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Kirov Ballet - All- Fokine Program
'Les Sylphides,' 'The Dying Swan,' 'Polovtsian Dances,' 'Scheherezade'
by Catherine Pawlick
July 29, 2005 -- Mariinsky Theatre, St. Petersburg
The 2004-2005 Kirov Ballet season came to a close on July 29 at the Mariinsky Theatre with those company members not on tour in London dancing a mixed bill of Fokine works with clarity of purpose and dignity.
The eternally sublime “Les Sylphides” initiated the evening with an infusion of grace and ethereal eloquence. Unlike the previous week’s awkward excerpt from “Swan Lake,” “Sylphides” -- or “Chopiniana” as it is known here -- presented the refined, cool Kirov technique.
Sofia Gumerova danced the Prelude, her exquisite feet and legs embodying a strong sense of musicality and her epaulement faithful to the period of the ballet. The only weak moment came in a strangely deliberate dragging of her second leg in the diagonal of piques sur le cou de pied during her variation. One to wonder if a rehearsal director or coach specifically changed the choreography. If her Prelude was somber, she was all smiles and vibrancy in the finale, a strange and nearly inexplicable character change within the same ballet.
Veronika Ivanova and Evgeni Ivanchenko danced the pas de deux together. Ivanova, a very petite blonde, was sprightly in her grand jete variation, and soft in the waltz section. Ivanchenko manages a high second leg in every jete entournant, and his turnout stems even from his ankles, making him quite lovely to watch. From my vantage point in Lozhe O, with the large "Tsar’s box" to the left of the stage, I was able to see his participation in the partnering and lifts more clearly than a view from the orchestra would have allowed. He is a commendable partner and princely soloist in his own right.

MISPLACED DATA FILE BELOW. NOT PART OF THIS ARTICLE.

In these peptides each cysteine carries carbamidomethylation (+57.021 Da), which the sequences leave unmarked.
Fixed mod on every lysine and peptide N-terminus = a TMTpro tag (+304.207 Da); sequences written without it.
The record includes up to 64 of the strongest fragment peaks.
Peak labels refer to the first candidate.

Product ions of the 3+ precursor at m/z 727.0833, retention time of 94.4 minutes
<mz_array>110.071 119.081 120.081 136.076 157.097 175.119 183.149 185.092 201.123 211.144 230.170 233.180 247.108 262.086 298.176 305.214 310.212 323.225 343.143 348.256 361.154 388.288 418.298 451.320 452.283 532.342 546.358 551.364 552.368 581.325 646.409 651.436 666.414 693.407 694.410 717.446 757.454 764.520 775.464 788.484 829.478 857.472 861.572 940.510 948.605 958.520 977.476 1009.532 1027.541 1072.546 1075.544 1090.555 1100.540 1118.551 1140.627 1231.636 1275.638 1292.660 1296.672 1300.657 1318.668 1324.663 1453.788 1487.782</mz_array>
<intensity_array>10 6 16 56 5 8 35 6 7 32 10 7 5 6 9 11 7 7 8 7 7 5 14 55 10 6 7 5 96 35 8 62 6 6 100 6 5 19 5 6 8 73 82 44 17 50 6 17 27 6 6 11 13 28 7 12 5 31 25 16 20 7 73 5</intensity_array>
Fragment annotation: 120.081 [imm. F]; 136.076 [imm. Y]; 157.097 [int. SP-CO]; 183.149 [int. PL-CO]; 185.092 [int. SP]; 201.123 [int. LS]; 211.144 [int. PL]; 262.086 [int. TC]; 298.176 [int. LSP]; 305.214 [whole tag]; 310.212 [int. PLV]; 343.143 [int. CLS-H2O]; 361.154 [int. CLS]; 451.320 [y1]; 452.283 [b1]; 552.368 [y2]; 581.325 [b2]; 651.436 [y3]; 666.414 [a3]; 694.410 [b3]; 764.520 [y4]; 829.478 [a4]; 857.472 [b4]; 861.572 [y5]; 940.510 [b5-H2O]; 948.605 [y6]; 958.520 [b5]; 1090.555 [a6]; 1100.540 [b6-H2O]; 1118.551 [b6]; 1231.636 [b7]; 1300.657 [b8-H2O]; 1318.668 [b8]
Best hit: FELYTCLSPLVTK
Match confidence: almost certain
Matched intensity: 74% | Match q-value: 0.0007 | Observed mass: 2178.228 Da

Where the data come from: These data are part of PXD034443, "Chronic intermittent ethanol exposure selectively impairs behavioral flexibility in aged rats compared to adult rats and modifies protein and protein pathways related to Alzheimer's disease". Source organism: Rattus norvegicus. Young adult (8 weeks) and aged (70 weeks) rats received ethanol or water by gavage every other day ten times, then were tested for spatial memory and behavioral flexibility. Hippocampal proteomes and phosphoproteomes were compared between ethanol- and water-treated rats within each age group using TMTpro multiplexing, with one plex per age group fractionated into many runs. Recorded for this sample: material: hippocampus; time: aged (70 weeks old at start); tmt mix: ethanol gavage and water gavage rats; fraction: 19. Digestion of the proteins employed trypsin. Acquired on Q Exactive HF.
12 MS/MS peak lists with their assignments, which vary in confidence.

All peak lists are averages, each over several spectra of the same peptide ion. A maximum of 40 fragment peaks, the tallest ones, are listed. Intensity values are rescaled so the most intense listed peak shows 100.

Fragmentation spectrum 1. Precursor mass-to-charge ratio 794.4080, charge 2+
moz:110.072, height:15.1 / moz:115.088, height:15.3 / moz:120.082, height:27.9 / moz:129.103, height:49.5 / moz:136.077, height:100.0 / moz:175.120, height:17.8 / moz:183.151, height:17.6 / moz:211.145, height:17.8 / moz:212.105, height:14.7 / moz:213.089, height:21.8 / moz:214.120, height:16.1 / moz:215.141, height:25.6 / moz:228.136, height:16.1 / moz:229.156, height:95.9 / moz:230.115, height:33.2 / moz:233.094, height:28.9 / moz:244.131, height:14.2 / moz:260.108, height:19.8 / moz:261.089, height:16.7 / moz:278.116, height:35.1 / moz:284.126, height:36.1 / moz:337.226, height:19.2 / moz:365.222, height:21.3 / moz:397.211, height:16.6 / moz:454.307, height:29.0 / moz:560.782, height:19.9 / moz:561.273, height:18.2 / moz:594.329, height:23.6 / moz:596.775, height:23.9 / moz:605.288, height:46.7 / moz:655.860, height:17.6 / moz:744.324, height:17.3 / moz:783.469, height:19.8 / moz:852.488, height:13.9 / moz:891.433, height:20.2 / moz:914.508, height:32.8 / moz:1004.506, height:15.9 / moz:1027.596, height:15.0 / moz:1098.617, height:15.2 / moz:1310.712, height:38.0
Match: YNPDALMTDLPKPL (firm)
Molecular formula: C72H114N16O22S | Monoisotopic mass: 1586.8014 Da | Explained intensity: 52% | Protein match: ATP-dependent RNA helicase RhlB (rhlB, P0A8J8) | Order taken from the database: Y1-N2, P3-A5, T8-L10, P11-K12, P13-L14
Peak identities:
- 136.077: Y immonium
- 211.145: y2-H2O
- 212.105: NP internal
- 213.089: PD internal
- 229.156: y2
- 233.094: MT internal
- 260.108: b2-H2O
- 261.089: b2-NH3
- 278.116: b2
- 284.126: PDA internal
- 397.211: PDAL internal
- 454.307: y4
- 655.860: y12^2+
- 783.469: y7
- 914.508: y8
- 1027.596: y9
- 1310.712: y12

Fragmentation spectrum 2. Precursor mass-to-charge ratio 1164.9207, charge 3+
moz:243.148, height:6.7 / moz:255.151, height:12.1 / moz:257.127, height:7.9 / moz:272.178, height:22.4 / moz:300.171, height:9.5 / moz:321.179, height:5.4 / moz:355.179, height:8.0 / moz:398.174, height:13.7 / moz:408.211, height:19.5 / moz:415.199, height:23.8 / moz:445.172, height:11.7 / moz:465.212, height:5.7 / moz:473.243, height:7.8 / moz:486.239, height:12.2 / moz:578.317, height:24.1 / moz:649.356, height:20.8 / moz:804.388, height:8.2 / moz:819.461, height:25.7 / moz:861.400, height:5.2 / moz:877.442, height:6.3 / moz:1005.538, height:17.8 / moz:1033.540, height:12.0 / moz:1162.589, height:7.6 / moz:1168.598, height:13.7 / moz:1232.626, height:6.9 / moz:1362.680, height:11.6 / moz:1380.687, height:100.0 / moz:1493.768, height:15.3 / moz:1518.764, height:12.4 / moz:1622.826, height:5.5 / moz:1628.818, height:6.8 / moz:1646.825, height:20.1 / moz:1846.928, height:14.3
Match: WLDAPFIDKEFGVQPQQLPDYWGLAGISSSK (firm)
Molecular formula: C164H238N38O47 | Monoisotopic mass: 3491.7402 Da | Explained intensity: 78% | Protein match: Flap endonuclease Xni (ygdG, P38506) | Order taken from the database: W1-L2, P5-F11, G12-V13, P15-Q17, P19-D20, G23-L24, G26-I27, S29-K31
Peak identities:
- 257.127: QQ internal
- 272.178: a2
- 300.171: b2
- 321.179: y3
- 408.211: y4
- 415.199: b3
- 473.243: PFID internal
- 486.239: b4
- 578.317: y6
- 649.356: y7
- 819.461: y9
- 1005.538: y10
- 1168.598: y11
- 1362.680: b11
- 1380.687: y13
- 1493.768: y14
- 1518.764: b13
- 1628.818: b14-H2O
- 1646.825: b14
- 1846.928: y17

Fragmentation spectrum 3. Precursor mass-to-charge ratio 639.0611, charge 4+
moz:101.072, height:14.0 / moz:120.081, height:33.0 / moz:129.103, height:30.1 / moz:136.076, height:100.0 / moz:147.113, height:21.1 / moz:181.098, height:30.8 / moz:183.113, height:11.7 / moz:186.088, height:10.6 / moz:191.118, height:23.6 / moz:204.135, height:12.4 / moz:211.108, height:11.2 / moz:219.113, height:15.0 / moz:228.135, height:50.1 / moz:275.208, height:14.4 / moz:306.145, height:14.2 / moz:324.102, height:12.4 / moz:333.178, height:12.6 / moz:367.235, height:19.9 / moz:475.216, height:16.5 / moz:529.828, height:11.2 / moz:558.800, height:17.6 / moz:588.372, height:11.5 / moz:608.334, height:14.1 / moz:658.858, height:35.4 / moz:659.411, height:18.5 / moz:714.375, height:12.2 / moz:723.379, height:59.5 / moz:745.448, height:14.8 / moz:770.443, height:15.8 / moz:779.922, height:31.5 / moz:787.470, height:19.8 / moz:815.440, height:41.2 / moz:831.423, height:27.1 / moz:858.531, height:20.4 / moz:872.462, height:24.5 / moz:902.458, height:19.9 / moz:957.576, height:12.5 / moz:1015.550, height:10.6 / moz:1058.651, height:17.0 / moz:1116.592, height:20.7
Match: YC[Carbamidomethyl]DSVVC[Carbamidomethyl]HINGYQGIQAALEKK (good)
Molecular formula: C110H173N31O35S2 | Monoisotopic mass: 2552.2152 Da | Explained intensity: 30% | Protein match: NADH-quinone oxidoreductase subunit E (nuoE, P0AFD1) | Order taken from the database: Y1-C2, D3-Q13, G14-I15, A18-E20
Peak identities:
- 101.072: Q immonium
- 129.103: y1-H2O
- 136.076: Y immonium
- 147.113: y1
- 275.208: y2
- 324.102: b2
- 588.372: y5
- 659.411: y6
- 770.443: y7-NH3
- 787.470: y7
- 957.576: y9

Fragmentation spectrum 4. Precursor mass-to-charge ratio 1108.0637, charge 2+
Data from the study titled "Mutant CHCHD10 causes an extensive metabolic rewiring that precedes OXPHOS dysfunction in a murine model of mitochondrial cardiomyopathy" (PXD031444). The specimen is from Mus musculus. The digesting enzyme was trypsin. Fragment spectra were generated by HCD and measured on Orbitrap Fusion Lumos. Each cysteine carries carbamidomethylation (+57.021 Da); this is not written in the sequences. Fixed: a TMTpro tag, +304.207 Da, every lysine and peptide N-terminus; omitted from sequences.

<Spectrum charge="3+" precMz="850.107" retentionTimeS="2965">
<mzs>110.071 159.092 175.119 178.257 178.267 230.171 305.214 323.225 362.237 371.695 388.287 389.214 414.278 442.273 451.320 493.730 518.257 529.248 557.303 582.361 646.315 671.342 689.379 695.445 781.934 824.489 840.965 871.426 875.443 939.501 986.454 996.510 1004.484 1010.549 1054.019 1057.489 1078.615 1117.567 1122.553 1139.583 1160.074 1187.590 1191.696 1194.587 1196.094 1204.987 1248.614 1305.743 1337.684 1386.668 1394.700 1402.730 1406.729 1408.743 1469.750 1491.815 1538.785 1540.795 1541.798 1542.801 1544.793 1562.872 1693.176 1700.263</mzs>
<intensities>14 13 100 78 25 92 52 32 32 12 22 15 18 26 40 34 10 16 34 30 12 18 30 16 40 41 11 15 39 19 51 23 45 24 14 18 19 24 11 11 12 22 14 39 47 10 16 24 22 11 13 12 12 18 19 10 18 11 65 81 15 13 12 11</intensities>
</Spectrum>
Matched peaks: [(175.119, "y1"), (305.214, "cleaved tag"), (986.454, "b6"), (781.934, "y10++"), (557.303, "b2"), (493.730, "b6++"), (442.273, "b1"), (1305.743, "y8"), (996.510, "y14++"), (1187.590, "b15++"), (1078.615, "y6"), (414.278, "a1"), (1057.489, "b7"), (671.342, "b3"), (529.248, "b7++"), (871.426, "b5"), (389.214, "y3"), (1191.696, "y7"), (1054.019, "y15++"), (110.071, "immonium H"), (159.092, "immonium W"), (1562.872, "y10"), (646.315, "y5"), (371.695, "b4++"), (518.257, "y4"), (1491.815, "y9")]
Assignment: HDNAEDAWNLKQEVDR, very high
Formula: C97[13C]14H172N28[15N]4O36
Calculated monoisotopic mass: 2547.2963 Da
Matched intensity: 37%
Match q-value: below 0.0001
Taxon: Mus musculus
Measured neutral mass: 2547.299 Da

Yulia Kasenkova -- a questionable casting choice -- danced the Waltz with stiff fingers and a lack of length that contrasted to the other soloists. However, she was energetic and accurate in her execution. Daria Vasnetsova was easily spotted in the corps de ballet. Her success at the Vaganova graduation performance (see my review from June 6) is now confirmed.
The remainder of the program was a repeat of July 19 -- "The Dying Swan," "Polovtsian Dances" and "Scheherezade" -- with much the same casting for all pieces.
Tatiana Amosova again danced the role of the Dying Swan. Her rendition does not differ radically from performance to performance, as confirmed by this repeat of last Tuesday’s bill. She may receive praise for consistency, but still does not achieve the kind of more lasting effect one would hope for in the short, emotive, historical piece.
In “Polovtsian,” Anna Sisoeva, Anastasia Vasilietz and Ekaterina Mikhailovtseva deserve honorable mention for their invigorated dance sequences as prisoners. Mikhail Berdichevski again danced the role of leading Polovetz with strength and the required warrior-like evil gaze.
"Scheherezade’s" casting was also unchanged, with the return of Ruzimatov and Mahkalina to the two leading roles. My nearby vantage point allowed me to see even Makhalina’s eyelashes and Ruzimatov’s gold body glitter up close. Whether it was the proximity to the stage or the energy of the dancers, this performance was about twenty degrees hotter than last Tuesday’s. The electricity between Ruzimatov and Makhalina was palpable, and the suspense in waiting for Shakhriar’s return to the fort added juice to the anticipation. Ruzimatov gazed at Makhalina with hunger, never taking his eyes off of her. She flitted between smouldering passion, cool indifference and playful glee, now handing him the cup from which to drink, now turning her back to climb the staircase, follow as he may.
Soslan Kulaev was a fearsome Shakhriar with vengeance gleaming from his gaze. Pavel Moskvito as Shakhezman was equally stern. Boris Gruzin conducted the entire evening.
The company will return to the theatre in late September and from there head to the United States for their three-week, three-city tour.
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